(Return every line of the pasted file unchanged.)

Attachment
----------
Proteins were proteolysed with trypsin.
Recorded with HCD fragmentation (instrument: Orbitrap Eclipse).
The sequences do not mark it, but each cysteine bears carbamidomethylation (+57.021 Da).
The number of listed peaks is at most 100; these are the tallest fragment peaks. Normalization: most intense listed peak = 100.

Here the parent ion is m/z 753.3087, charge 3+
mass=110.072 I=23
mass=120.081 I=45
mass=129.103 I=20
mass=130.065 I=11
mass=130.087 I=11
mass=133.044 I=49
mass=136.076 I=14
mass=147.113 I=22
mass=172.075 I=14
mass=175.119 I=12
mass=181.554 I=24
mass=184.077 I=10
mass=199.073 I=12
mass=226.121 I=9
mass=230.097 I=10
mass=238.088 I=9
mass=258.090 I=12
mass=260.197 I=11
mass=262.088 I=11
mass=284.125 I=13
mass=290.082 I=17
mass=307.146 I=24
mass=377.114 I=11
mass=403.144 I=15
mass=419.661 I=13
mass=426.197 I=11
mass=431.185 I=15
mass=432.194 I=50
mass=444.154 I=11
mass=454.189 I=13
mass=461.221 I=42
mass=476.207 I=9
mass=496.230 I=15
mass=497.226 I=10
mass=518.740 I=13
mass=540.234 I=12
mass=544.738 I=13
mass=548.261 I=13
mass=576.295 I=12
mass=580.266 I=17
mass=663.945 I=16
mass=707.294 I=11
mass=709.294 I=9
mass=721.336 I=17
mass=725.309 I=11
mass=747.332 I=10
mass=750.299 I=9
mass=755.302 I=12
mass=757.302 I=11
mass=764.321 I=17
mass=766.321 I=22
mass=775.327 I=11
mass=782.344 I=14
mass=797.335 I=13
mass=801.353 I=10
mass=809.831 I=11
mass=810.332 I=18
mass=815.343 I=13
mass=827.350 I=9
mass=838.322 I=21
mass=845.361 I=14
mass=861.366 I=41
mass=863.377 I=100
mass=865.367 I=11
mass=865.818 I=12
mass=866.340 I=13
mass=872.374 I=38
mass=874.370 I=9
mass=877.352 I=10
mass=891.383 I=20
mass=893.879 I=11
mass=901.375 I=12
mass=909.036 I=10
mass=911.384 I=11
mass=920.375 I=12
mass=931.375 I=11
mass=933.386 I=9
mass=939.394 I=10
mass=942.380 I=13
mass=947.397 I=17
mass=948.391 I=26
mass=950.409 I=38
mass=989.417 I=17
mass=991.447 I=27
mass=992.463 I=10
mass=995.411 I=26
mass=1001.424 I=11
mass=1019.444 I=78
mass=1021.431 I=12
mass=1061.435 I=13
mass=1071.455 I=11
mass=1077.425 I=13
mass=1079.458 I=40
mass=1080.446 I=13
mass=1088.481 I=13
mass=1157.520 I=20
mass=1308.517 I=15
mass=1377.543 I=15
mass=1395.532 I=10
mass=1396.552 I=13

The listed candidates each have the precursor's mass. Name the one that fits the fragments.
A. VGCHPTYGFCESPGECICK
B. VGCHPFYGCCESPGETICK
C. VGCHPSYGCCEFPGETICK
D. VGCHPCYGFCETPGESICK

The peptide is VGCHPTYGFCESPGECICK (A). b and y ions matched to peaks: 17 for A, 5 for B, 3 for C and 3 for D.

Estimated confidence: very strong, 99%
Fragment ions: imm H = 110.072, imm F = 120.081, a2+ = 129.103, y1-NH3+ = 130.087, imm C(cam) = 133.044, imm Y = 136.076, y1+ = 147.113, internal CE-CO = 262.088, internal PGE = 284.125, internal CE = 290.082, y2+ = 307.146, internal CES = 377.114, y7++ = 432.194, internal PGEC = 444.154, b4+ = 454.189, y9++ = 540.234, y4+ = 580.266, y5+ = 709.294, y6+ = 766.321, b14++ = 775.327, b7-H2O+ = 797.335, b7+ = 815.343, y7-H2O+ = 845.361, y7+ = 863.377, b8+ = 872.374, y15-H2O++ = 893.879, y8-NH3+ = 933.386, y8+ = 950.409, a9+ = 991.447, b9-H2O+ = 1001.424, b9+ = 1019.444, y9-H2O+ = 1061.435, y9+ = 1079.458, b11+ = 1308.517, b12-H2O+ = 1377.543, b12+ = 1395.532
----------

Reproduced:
Proteins were proteolysed with trypsin.
Recorded with HCD fragmentation (instrument: Orbitrap Eclipse).
The sequences do not mark it, but each cysteine bears carbamidomethylation (+57.021 Da).
The number of listed peaks is at most 100; these are the tallest fragment peaks. Normalization: most intense listed peak = 100.

Here the parent ion is m/z 753.3087, charge 3+
mass=110.072 I=23
mass=120.081 I=45
mass=129.103 I=20
mass=130.065 I=11
mass=130.087 I=11
mass=133.044 I=49
mass=136.076 I=14
mass=147.113 I=22
mass=172.075 I=14
mass=175.119 I=12
mass=181.554 I=24
mass=184.077 I=10
mass=199.073 I=12
mass=226.121 I=9
mass=230.097 I=10
mass=238.088 I=9
mass=258.090 I=12
mass=260.197 I=11
mass=262.088 I=11
mass=284.125 I=13
mass=290.082 I=17
mass=307.146 I=24
mass=377.114 I=11
mass=403.144 I=15
mass=419.661 I=13
mass=426.197 I=11
mass=431.185 I=15
mass=432.194 I=50
mass=444.154 I=11
mass=454.189 I=13
mass=461.221 I=42
mass=476.207 I=9
mass=496.230 I=15
mass=497.226 I=10
mass=518.740 I=13
mass=540.234 I=12
mass=544.738 I=13
mass=548.261 I=13
mass=576.295 I=12
mass=580.266 I=17
mass=663.945 I=16
mass=707.294 I=11
mass=709.294 I=9
mass=721.336 I=17
mass=725.309 I=11
mass=747.332 I=10
mass=750.299 I=9
mass=755.302 I=12
mass=757.302 I=11
mass=764.321 I=17
mass=766.321 I=22
mass=775.327 I=11
mass=782.344 I=14
mass=797.335 I=13
mass=801.353 I=10
mass=809.831 I=11
mass=810.332 I=18
mass=815.343 I=13
mass=827.350 I=9
mass=838.322 I=21
mass=845.361 I=14
mass=861.366 I=41
mass=863.377 I=100
mass=865.367 I=11
mass=865.818 I=12
mass=866.340 I=13
mass=872.374 I=38
mass=874.370 I=9
mass=877.352 I=10
mass=891.383 I=20
mass=893.879 I=11
mass=901.375 I=12
mass=909.036 I=10
mass=911.384 I=11
mass=920.375 I=12
mass=931.375 I=11
mass=933.386 I=9
mass=939.394 I=10
mass=942.380 I=13
mass=947.397 I=17
mass=948.391 I=26
mass=950.409 I=38
mass=989.417 I=17
mass=991.447 I=27
mass=992.463 I=10
mass=995.411 I=26
mass=1001.424 I=11
mass=1019.444 I=78
mass=1021.431 I=12
mass=1061.435 I=13
mass=1071.455 I=11
mass=1077.425 I=13
mass=1079.458 I=40
mass=1080.446 I=13
mass=1088.481 I=13
mass=1157.520 I=20
mass=1308.517 I=15
mass=1377.543 I=15
mass=1395.532 I=10
mass=1396.552 I=13

The listed candidates each have the precursor's mass. Name the one that fits the fragments.
A. VGCHPTYGFCESPGECICK
B. VGCHPFYGCCESPGETICK
C. VGCHPSYGCCEFPGETICK
D. VGCHPCYGFCETPGESICK

The peptide is VGCHPTYGFCESPGECICK (A). b and y ions matched to peaks: 17 for A, 5 for B, 3 for C and 3 for D.

Estimated confidence: very strong, 99%
Fragment ions: imm H = 110.072, imm F = 120.081, a2+ = 129.103, y1-NH3+ = 130.087, imm C(cam) = 133.044, imm Y = 136.076, y1+ = 147.113, internal CE-CO = 262.088, internal PGE = 284.125, internal CE = 290.082, y2+ = 307.146, internal CES = 377.114, y7++ = 432.194, internal PGEC = 444.154, b4+ = 454.189, y9++ = 540.234, y4+ = 580.266, y5+ = 709.294, y6+ = 766.321, b14++ = 775.327, b7-H2O+ = 797.335, b7+ = 815.343, y7-H2O+ = 845.361, y7+ = 863.377, b8+ = 872.374, y15-H2O++ = 893.879, y8-NH3+ = 933.386, y8+ = 950.409, a9+ = 991.447, b9-H2O+ = 1001.424, b9+ = 1019.444, y9-H2O+ = 1061.435, y9+ = 1079.458, b11+ = 1308.517, b12-H2O+ = 1377.543, b12+ = 1395.532